Hundreds of children in northern Nigeria, close to the Niger border, are suffering from severe malnutrition brought on by measles, drought and rising food prices, relief organisation Medecins Sans Frontieres (MSF) said. MSF, or Doctors Without Borders,
Hundreds of children in northern Nigeria, close to the Niger border, are suffering from severe malnutrition brought on by measles, drought and rising food prices, relief organisation Medecins Sans Frontieres (MSF) said. MSF, or Doctors Without Borders, is feeding more than 600 children under the age of five at an emergency centre set up three weeks ago in the far northern state of Katsina. Dozens more badly malnourished children are arriving every day. Some of the children are in a life-threatening condition.
Katsina borders Niger, where millions of people are starving after drought and a plague of locusts devastated crops.
Unlike Niger, which has few resources, Nigeria exports billions of dollars' worth of crude oil each year. However, Nigeria's population of 140 million, by far the biggest in Africa, means income per capita is among the lowest in the world. The drought that hurt Niger's cereal production also affected 2004 harvests in the northern belt of Nigeria, resulting in low food stocks and rising prices. An outbreak of measles compounded the problem. "It's comparable to what is going on in Niger...but it is not possible for us to draw a link at this stage, we are still collecting data," said Fabien Schneider, the head of the French section of MSF in Nigeria, which is running the centre.
MSF first became aware there was a problem in Katsina when badly malnourished Nigerian children started arriving at a feeding centre across the border in Niger. "Measles hit extremely hard in Katsina this year and a great many children were affected," Schneider said. "This appears to have aggravated the situation in an area where there is chronic malnutrition," he added.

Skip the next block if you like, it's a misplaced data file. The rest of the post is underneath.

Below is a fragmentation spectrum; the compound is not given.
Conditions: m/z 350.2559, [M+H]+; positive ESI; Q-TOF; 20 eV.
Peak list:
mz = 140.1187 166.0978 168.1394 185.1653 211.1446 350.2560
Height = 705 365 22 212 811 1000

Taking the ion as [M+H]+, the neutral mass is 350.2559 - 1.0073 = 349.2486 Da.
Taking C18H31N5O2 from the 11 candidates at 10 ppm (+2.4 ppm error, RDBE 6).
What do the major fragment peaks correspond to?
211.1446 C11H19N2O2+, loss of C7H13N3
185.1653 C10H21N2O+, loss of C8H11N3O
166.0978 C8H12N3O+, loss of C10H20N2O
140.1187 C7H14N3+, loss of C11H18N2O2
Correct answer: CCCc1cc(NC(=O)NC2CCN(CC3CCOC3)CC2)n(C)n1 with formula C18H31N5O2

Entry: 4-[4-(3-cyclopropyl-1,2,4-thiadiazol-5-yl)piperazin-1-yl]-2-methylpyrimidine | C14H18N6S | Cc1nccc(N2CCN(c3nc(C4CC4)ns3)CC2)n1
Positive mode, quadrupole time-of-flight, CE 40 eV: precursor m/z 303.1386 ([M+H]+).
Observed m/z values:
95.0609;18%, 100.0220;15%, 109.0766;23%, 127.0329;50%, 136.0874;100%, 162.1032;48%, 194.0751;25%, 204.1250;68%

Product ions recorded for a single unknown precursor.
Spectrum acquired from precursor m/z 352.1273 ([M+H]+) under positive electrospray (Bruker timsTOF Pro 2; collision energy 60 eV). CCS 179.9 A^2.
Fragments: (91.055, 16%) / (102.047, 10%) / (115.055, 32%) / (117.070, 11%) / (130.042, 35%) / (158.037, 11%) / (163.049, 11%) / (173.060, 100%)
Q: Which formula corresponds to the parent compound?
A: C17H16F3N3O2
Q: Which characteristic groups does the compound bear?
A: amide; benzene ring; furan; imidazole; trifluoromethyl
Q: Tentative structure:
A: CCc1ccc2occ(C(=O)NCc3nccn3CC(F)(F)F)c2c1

People ill with measles, a recurrent disease in many parts of Nigeria, require a lot of protein to help their organisms fight the disease and children whose diets contain little protein can quickly become malnourished. The staple foods in northern Katsina are millet and sorghum. Most diets are high in carbohydrates, but low in protein and fat.
Nigeria has routine immunisation programmes against measles, but the government, the UN children's fund, Unicef, and the World Health Organisation (WHO) are planning a large-scale vaccination campaign to boost immunisation across the country.
The campaign starts on December 6, ahead of the high transmission season, in three northern zones including Katsina, a WHO spokesperson said. Schneider said the situation in Katsina is heterogeneous, making it hard to analyse the roots of the problem. "You can go to one village and you'll find the children are plump and well, and in another one a few hundred metres away you'll find the children are malnourished," he said. - Reuters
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This is a great piece of history, which is dear to our hearts as people and very much appreciated.
Many thanks to the people who worked hard in the past and those who are still making efforts to keep the institution.
The labour is obviouly worth it. We are proud of you all.
A lot still to be done, with the motivation of the champions of this course, others will follow as well to maintain the institution
May God continue to keep the edifice for development of future generations to the glory of God and the benefits of our fatherland.